Paliwal, however, is not so sure the Afghanistan-Kashmir adage still holds. “The model may not work today. Since 2013, the situation has worsened simultaneously in Afghanistan and Kashmir,” he noted.
Local grievances fuel Kashmir insurgency
The situation has also deteriorated for Kashmiris bearing the brunt of brutal crackdowns by the Indian security forces, creating the perfect recruitment grounds for Pakistan-based militant groups.
The suicide bomber in the recent attack against Indian security forces, for instance, was a local Kashmiri youth. Neighbours in his southern Kashmiri village told Indian media the 22-year-old high school dropout joined the insurgency after his cousin was killed in “an encounter” with Indian security forces.
“Encounter” is a term frequently used by security officials in South Asia to describe killings allegedly in self-defence. Human rights activists say the term is often a euphemism for extrajudicial killings or a disproportionate use of force by security officials to “finish off” potentially troublesome individuals without the bother of arresting and charging them.
“The heavy-handed security tactics that animate Kashmiris have also led to angry denunciations from Islamabad and calls for the international community to focus more attention on Kashmir – a plea that has not been received well in New Delhi,” wrote Kugelman in a recent Foreign Policy column.
The enemy of my enemy
While India’s failure to address the human rights violations are not serving its security interests, experts warn that New Delhi may be missing the boat on the Afghan peace process – which could impact the situation in Kashmir.
“India has officially maintained its position that the peace process should be Afghan-owned and Afghan-led. New Delhi wants the Kabul government to be the key player in the negotiations and supports parties that are not supported by Pakistan,” said Paliwal, referring to India’s “my enemy’s enemy is my friend” policy in Afghanistan.
But the Taliban has so far refused to engage in any dialogue with Afghan President Ashraf Ghani’s administration in Kabul, constraining India’s room to maneuver.
New Delhi has historically sought to contain Islamabad’s influence in Afghanistan, aligning itself with proxies and powers opposed to Pakistan or Pakistan-backed groups. Following the withdrawal of Soviet troops from Afghanistan for instance, India – along with Iran and Russia – supported the Northern Alliance in the 1990s against the Pakistani-backed Taliban.
The alliance, however, failed to contain the Taliban or stop it from seizing control of Kabul and much of Afghanistan by 1996.
More than two decades later, the Taliban are once again on the winning side with a military superpower focused on cutting its losses in Afghanistan and calling it quits.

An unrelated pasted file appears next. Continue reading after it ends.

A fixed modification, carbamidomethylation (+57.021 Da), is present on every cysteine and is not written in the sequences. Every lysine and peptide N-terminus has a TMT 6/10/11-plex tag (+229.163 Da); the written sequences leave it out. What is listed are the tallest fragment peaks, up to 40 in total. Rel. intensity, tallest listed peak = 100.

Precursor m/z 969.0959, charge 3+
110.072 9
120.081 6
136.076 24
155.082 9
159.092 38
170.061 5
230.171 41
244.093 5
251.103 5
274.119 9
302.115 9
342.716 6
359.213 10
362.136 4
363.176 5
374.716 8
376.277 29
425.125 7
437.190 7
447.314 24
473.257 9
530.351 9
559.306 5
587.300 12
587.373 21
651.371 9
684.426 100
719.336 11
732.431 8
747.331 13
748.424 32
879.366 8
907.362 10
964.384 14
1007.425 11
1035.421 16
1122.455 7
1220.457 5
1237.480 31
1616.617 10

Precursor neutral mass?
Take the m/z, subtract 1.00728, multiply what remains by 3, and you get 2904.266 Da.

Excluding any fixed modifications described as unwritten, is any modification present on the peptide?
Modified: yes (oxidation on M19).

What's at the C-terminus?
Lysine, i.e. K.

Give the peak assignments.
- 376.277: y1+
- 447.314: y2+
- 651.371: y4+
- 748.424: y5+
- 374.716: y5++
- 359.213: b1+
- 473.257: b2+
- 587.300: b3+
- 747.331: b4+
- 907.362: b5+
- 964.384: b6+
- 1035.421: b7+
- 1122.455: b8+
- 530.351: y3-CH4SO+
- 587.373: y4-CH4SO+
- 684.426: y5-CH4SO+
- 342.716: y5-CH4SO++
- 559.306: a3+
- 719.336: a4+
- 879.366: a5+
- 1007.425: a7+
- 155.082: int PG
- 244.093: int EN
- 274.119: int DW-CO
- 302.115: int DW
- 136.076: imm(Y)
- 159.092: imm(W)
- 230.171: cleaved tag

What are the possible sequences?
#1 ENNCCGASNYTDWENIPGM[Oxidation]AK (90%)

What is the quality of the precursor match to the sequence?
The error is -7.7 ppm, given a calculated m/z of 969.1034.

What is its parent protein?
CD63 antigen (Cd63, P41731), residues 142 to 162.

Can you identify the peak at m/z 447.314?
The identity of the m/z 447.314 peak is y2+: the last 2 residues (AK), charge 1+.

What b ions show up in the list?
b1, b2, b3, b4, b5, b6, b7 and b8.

Russia and Iran – two old Taliban foes – have also been making overtures to their historic enemy, complicating the power chess game in Afghanistan. With no winning strategy in sight, India has been attempting to reach out to the Taliban via backdoor channels, according to Paliwal. “It’s been a very low level outreach and nothing much came from it. It was more an exercise in getting a sense of the other side,” he explained.
At stake are massive Afghanistan-based development projects, estimated at around $2 billion, in which India has invested since the 2001 US-led military operation. “But the Taliban remain unable to guarantee the protection of Indian interests and installations after a US withdrawal,” wrote Paliwal in a Foreign Policy column co-written with Harsh Pant, a lecturer at King’s College London and with the New Delhi-based Observer Research Foundation.
Giving peace no chance
One of the channels to make inroads with all parties in Afghanistan would be for Indian Prime Minister Narendra Modi’s government to engage with Pakistani Prime Minister Imran Khan’s administration.
While the powerful Pakistani military has a history of using jihadist groups as proxies in regional power games, there are growing signs that the Pakistani populace – along with democratically-elected civilian governments – are growing weary of their country being used (and abused) by militant Islamist groups.
But India’s right-wing, Hindu nationalist government lacks the imagination, flexibility or will to exploit the situation.
In a scathing rebuke of Modi’s lack of foreign policy initiative, Bharat Karnad, a professor at the New Delhi-based Centre for Policy Research, noted, “Common sense, which is generally missing in our foreign policy, would suggest that talks, any kind of formal or even back-channel dialogue, [are] more likely to incentivize Islamabad…to clamp down on the jihadis.” But, Karnad added, the Modi administration has failed to work with Islamabad “to put a lid on potential Islamist troublemakers that the Imran [Khan] regime is wary about”.
The recent tensions between India and Pakistan sparked by the February 14 suicide bombing could provide an incentive to New Delhi to restart stalled Kashmir peace talks with Islamabad.
During the latest conflagration, Pakistan’s Khan issued a call to his Indian counterpart to re-open peace negotiations. But Modi has failed to respond. With critical general elections just weeks away, the Indian prime minister has been in campaign mode, playing to his right-wing Hindu nationalist base by vowing to “punish Pakistan”.
But if negotiations between India and Pakistan are not restarted, a peace process on Pakistan’s other border with Afghanistan is likely to escalate tensions once again in Kashmir.
The Indian government’s hardline position during the latest Kashmir conflagration is unlikely to sway Pakistan’s generals from abandoning their use of jihadist groups as proxy tools.
“For the Pakistani military, the calculus is very simple – these [jihadist] groups are assets that help Pakistan push back against unfriendly forces in the region,” explained Kugelman. “Pakistan’s conventional military forces are inferior to India’s, and it looks to asymmetrical means. It will take a lot to get Pakistan to change the calculus.”